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Chalazion removal

Published by Bupa’s Health Information Team, August 2011.

This factsheet is for people who are having a chalazion removed, or who would like information about it.

A chalazion is a cyst (a small sac of fluid) on the inside of the eyelid. It's also called a meibomian cyst. A chalazion can be mistaken for a stye and can grow to the size of a pea. If a chalazion is large, causing discomfort or affecting vision, it can be removed using surgery.

You will meet the doctor carrying out your procedure to discuss your care. It may differ from what is described here as it will be designed to meet your individual needs.

About chalazion removal

A chalazion is a blocked meibomian gland in your eyelid. When there is more than one chalazion they are called chalazia.

The meibomian glands help to keep your eyes moist by preventing the watery layer on the surface of your eyes (tears) from evaporating. They do this by producing an oily film over the tears.

The meibomian glands are in the middle of your eyelid, just behind your eyelashes. There are usually more glands in your upper eyelid, which means you’re more likely to develop a chalazion in your upper eyelid.

A chalazion will sometimes get better on its own. However, your doctor may suggest an operation to remove it if it:

  • is large
  • is uncomfortable
  • affects your vision
  • doesn’t get better with other treatments

The operation will be carried out by an ophthalmologist. An ophthalmologist is a doctor who specialises in eye health, including eye surgery.

What are the alternatives?

There are several alternatives to surgery. Your doctor may try these first before suggesting surgery. The main alternatives are listed below.

  • A hot compress put onto the chalazion for five to 10 minutes, four times a day, followed by a gentle eyelid massage. This can help the contents of the chalazion to drain away.
  • Steroid injection. This is injected directly into the centre of the chalazion. The chalazion usually goes away one to two weeks after the injection.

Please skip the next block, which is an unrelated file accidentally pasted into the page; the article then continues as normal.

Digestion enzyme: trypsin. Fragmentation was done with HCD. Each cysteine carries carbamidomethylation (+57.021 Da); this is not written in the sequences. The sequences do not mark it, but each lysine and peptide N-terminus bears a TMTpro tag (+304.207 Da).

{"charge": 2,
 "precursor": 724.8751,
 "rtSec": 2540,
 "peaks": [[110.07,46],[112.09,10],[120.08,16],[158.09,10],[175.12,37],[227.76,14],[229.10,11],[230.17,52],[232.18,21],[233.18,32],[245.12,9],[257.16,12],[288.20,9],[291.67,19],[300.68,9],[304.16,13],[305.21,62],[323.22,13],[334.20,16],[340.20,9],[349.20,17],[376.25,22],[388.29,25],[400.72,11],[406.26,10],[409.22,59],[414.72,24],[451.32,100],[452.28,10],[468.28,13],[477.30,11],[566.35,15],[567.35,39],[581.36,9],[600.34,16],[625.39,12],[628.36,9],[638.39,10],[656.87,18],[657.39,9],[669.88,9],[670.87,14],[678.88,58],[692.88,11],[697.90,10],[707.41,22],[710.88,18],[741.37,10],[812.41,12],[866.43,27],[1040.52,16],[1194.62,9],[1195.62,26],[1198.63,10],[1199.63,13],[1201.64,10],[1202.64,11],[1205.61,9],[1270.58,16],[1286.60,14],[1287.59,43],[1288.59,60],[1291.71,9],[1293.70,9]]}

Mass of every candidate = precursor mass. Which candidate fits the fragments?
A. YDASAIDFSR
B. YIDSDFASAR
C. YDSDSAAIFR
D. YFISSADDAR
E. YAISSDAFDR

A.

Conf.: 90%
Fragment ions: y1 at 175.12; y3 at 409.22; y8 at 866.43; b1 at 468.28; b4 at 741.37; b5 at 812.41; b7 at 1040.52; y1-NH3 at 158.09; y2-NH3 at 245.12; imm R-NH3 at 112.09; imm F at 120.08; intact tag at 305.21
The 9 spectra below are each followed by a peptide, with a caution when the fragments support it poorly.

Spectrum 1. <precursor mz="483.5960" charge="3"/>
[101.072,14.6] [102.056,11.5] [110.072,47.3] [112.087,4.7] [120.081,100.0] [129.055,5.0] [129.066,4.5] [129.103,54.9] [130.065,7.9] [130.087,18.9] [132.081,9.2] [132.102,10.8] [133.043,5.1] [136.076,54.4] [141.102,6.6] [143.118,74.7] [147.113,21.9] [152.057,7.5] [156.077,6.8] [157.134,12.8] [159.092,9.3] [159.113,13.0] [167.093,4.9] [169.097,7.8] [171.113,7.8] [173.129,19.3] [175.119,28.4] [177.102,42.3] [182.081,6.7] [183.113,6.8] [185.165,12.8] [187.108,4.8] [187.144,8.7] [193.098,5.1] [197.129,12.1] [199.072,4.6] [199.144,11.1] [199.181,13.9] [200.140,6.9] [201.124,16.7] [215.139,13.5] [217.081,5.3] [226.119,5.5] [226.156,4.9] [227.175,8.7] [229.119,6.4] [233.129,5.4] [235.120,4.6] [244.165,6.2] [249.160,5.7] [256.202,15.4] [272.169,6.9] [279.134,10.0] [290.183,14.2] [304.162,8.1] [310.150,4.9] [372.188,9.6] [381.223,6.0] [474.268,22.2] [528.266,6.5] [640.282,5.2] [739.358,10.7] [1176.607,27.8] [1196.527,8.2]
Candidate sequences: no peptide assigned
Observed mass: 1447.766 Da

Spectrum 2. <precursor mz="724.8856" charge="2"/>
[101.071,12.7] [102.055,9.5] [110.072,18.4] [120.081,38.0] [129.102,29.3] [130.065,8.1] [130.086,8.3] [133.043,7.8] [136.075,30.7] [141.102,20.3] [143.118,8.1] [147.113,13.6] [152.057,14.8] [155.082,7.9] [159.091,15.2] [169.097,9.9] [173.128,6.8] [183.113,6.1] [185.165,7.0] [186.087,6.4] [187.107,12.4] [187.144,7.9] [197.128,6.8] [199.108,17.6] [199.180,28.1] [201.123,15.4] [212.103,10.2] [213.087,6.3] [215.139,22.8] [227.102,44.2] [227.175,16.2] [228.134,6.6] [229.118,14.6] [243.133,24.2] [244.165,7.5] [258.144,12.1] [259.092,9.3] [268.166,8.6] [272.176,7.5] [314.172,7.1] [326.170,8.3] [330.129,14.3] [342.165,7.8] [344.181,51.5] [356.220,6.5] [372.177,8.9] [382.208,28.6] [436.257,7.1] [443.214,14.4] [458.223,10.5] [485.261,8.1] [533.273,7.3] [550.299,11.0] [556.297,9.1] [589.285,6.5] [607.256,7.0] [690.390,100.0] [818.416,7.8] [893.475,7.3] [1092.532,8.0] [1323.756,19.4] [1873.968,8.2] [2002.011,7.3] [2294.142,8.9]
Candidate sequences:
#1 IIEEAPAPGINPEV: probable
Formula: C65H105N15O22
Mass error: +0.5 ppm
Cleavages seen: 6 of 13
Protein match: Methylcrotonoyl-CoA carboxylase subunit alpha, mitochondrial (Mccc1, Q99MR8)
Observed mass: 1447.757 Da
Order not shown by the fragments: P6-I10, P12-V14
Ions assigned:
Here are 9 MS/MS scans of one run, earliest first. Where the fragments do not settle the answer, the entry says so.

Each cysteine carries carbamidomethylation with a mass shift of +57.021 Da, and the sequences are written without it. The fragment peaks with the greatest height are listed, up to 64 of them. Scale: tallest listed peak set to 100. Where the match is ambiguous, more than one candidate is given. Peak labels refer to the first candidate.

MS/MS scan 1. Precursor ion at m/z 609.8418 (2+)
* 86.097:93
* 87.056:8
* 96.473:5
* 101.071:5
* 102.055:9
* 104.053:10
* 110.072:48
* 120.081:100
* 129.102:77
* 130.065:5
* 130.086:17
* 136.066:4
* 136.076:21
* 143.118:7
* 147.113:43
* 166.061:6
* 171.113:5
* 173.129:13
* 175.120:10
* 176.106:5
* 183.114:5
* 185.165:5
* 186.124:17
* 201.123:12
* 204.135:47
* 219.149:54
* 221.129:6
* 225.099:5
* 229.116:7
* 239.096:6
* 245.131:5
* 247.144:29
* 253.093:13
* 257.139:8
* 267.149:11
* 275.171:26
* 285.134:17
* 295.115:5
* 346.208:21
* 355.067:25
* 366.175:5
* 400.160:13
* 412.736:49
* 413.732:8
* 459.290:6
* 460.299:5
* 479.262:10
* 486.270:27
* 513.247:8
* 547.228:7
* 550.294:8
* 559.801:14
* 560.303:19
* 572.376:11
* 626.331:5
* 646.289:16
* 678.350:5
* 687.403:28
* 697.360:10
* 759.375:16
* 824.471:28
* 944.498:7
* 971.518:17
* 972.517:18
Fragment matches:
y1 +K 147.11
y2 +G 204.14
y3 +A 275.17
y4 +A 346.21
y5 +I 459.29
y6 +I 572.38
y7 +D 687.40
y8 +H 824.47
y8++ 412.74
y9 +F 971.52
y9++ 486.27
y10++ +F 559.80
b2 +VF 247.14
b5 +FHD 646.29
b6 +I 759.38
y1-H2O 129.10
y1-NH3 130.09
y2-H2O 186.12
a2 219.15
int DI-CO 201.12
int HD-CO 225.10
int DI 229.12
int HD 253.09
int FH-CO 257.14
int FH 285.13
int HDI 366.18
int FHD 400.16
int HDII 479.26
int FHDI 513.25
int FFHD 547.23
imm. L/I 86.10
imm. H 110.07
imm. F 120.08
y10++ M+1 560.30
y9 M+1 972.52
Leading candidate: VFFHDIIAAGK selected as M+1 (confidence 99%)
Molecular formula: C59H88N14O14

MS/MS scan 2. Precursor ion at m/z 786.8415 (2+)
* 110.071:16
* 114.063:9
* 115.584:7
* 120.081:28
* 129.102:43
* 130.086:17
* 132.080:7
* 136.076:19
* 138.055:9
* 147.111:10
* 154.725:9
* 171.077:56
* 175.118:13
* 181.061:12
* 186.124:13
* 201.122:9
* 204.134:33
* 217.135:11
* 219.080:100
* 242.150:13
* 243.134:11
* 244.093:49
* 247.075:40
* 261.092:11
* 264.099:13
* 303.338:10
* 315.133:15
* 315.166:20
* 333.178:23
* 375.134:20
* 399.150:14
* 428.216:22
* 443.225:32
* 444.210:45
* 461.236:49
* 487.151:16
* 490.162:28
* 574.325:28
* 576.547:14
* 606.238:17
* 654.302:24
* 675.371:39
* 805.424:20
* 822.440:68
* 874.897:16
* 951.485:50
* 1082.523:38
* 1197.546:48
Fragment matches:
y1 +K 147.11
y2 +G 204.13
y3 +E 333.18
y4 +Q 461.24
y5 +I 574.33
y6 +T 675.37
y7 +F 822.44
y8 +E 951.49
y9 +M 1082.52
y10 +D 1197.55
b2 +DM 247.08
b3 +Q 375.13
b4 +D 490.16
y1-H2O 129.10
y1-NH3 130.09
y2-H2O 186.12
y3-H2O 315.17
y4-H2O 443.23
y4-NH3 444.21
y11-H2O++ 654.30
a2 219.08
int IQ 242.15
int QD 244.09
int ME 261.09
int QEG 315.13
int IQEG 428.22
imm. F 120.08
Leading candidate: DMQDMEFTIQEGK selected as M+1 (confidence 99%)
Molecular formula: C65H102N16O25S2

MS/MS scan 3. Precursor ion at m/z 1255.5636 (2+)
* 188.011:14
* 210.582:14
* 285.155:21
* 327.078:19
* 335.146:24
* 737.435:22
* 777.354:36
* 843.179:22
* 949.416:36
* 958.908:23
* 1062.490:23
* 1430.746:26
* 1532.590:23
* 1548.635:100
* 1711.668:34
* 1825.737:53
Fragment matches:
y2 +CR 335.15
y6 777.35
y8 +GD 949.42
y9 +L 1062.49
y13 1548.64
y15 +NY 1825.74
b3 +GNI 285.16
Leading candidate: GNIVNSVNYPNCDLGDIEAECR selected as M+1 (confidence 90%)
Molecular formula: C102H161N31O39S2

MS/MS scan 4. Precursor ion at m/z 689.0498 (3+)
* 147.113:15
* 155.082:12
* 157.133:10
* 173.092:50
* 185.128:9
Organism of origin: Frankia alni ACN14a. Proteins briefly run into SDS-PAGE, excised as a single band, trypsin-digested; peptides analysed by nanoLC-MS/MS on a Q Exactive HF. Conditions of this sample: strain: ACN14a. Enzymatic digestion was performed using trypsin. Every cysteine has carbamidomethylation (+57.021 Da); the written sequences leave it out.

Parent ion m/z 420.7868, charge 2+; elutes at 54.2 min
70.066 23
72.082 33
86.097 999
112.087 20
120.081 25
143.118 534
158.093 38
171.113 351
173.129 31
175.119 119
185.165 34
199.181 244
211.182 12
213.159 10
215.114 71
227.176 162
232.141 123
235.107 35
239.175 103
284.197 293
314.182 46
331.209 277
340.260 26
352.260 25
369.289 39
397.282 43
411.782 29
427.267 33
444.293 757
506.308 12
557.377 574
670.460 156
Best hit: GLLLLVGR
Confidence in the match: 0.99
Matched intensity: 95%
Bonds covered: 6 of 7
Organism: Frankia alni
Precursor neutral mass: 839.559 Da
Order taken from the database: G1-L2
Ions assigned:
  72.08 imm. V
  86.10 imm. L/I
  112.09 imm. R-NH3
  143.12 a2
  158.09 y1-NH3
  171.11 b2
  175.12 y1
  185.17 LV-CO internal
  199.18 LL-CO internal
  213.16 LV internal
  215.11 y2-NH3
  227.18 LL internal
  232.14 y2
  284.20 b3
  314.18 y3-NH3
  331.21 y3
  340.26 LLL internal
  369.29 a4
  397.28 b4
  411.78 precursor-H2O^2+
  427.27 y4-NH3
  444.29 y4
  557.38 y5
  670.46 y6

Preparing for chalazion removal

The operation is usually done as an outpatient or day case at the hospital. This means you have the procedure and go home the same day.

Most chalazia are removed using local anaesthesia. A local anaesthetic completely blocks pain from your eyelid and eye. You will stay awake during the procedure.

Your ophthalmologist will discuss with you what will happen before, during and after your procedure, and any pain you might have. This is your opportunity to understand what will happen, and you can help yourself by preparing questions to ask about the risks, benefits and any alternatives to the procedure. This will help you to be informed, so you can give your consent for the procedure to go ahead, which you may be asked to do by signing a consent form. 

What happens during chalazion removal

The ophthalmologist will inject a local anaesthetic under the skin of your eyelid to numb the area. He or she may also use a local anaesthetic cream.

When the anaesthetic has taken effect, your eyelid will be lifted up and turned inside out using a small clamp. This helps the ophthalmologist to see the chalazion easily and also helps to control any bleeding. You may feel some pressure when the clamp is put on, but it shouldn't be painful.

A small cut is made over the cyst on the inside of your eyelid. The contents of the cyst are then removed. No stitches are used and the cut is left open. The cut heals very quickly with only a small scar on the inside of your eyelid.